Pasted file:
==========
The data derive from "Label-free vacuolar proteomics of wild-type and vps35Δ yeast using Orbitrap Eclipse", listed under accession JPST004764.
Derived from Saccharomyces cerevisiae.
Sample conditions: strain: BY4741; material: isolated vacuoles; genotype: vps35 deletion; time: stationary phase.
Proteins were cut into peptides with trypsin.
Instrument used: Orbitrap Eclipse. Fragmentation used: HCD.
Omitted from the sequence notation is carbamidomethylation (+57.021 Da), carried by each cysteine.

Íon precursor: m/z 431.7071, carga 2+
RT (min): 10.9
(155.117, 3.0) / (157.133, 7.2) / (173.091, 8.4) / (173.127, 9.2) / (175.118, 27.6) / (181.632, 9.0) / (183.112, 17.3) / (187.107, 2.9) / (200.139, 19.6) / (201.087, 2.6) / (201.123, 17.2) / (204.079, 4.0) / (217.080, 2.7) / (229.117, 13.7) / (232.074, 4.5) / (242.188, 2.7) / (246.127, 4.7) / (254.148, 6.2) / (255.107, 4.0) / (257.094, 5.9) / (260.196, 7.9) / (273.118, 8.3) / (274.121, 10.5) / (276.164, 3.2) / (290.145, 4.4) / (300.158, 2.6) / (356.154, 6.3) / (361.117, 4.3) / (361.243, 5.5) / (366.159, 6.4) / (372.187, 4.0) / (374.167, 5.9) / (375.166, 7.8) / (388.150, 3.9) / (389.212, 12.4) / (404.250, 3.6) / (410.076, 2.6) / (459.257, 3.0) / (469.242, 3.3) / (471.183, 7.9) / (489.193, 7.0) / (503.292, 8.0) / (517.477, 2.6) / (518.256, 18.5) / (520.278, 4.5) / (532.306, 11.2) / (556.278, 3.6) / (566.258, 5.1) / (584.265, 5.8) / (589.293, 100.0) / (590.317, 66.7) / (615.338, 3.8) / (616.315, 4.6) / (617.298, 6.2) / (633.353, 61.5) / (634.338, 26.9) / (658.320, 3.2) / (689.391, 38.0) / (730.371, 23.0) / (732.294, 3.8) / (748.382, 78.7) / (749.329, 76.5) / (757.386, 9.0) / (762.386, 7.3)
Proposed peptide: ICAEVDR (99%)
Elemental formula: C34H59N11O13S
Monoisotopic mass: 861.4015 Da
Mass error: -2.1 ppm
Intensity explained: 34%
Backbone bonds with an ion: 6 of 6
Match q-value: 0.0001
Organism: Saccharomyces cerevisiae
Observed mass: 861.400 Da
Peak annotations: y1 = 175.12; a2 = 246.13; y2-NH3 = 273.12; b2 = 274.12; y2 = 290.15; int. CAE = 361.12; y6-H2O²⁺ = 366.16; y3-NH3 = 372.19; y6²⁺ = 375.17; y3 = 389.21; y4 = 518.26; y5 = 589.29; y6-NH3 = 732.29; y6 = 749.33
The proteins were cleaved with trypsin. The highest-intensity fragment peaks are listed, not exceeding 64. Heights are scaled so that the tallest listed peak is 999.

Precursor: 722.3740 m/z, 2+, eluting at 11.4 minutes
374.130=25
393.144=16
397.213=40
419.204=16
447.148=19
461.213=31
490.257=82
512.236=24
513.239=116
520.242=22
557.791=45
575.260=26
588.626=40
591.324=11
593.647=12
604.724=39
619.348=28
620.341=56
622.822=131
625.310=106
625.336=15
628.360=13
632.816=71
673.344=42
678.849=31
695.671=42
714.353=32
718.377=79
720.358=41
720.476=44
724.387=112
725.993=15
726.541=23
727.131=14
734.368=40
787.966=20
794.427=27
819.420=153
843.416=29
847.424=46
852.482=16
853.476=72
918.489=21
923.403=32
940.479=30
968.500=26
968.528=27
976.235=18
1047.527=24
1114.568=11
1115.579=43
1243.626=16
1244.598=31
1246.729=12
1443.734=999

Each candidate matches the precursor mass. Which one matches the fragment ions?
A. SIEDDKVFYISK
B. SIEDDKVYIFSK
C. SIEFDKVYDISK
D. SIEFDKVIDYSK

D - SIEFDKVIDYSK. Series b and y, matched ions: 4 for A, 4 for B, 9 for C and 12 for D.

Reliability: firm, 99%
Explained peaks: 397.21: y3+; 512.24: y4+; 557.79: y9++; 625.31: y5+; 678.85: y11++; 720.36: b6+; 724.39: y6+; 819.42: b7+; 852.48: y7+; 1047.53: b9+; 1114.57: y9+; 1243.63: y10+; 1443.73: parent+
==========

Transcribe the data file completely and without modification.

The data derive from "Label-free vacuolar proteomics of wild-type and vps35Δ yeast using Orbitrap Eclipse", listed under accession JPST004764.
Derived from Saccharomyces cerevisiae.
Sample conditions: strain: BY4741; material: isolated vacuoles; genotype: vps35 deletion; time: stationary phase.
Proteins were cut into peptides with trypsin.
Instrument used: Orbitrap Eclipse. Fragmentation used: HCD.
Omitted from the sequence notation is carbamidomethylation (+57.021 Da), carried by each cysteine.

Íon precursor: m/z 431.7071, carga 2+
RT (min): 10.9
(155.117, 3.0) / (157.133, 7.2) / (173.091, 8.4) / (173.127, 9.2) / (175.118, 27.6) / (181.632, 9.0) / (183.112, 17.3) / (187.107, 2.9) / (200.139, 19.6) / (201.087, 2.6) / (201.123, 17.2) / (204.079, 4.0) / (217.080, 2.7) / (229.117, 13.7) / (232.074, 4.5) / (242.188, 2.7) / (246.127, 4.7) / (254.148, 6.2) / (255.107, 4.0) / (257.094, 5.9) / (260.196, 7.9) / (273.118, 8.3) / (274.121, 10.5) / (276.164, 3.2) / (290.145, 4.4) / (300.158, 2.6) / (356.154, 6.3) / (361.117, 4.3) / (361.243, 5.5) / (366.159, 6.4) / (372.187, 4.0) / (374.167, 5.9) / (375.166, 7.8) / (388.150, 3.9) / (389.212, 12.4) / (404.250, 3.6) / (410.076, 2.6) / (459.257, 3.0) / (469.242, 3.3) / (471.183, 7.9) / (489.193, 7.0) / (503.292, 8.0) / (517.477, 2.6) / (518.256, 18.5) / (520.278, 4.5) / (532.306, 11.2) / (556.278, 3.6) / (566.258, 5.1) / (584.265, 5.8) / (589.293, 100.0) / (590.317, 66.7) / (615.338, 3.8) / (616.315, 4.6) / (617.298, 6.2) / (633.353, 61.5) / (634.338, 26.9) / (658.320, 3.2) / (689.391, 38.0) / (730.371, 23.0) / (732.294, 3.8) / (748.382, 78.7) / (749.329, 76.5) / (757.386, 9.0) / (762.386, 7.3)
Proposed peptide: ICAEVDR (99%)
Elemental formula: C34H59N11O13S
Monoisotopic mass: 861.4015 Da
Mass error: -2.1 ppm
Intensity explained: 34%
Backbone bonds with an ion: 6 of 6
Match q-value: 0.0001
Organism: Saccharomyces cerevisiae
Observed mass: 861.400 Da
Peak annotations: y1 = 175.12; a2 = 246.13; y2-NH3 = 273.12; b2 = 274.12; y2 = 290.15; int. CAE = 361.12; y6-H2O²⁺ = 366.16; y3-NH3 = 372.19; y6²⁺ = 375.17; y3 = 389.21; y4 = 518.26; y5 = 589.29; y6-NH3 = 732.29; y6 = 749.33
The proteins were cleaved with trypsin. The highest-intensity fragment peaks are listed, not exceeding 64. Heights are scaled so that the tallest listed peak is 999.

Precursor: 722.3740 m/z, 2+, eluting at 11.4 minutes
374.130=25
393.144=16
397.213=40
419.204=16
447.148=19
461.213=31
490.257=82
512.236=24
513.239=116
520.242=22
557.791=45
575.260=26
588.626=40
591.324=11
593.647=12
604.724=39
619.348=28
620.341=56
622.822=131
625.310=106
625.336=15
628.360=13
632.816=71
673.344=42
678.849=31
695.671=42
714.353=32
718.377=79
720.358=41
720.476=44
724.387=112
725.993=15
726.541=23
727.131=14
734.368=40
787.966=20
794.427=27
819.420=153
843.416=29
847.424=46
852.482=16
853.476=72
918.489=21
923.403=32
940.479=30
968.500=26
968.528=27
976.235=18
1047.527=24
1114.568=11
1115.579=43
1243.626=16
1244.598=31
1246.729=12
1443.734=999

Each candidate matches the precursor mass. Which one matches the fragment ions?
A. SIEDDKVFYISK
B. SIEDDKVYIFSK
C. SIEFDKVYDISK
D. SIEFDKVIDYSK

D - SIEFDKVIDYSK. Series b and y, matched ions: 4 for A, 4 for B, 9 for C and 12 for D.

Reliability: firm, 99%
Explained peaks: 397.21: y3+; 512.24: y4+; 557.79: y9++; 625.31: y5+; 678.85: y11++; 720.36: b6+; 724.39: y6+; 819.42: b7+; 852.48: y7+; 1047.53: b9+; 1114.57: y9+; 1243.63: y10+; 1443.73: parent+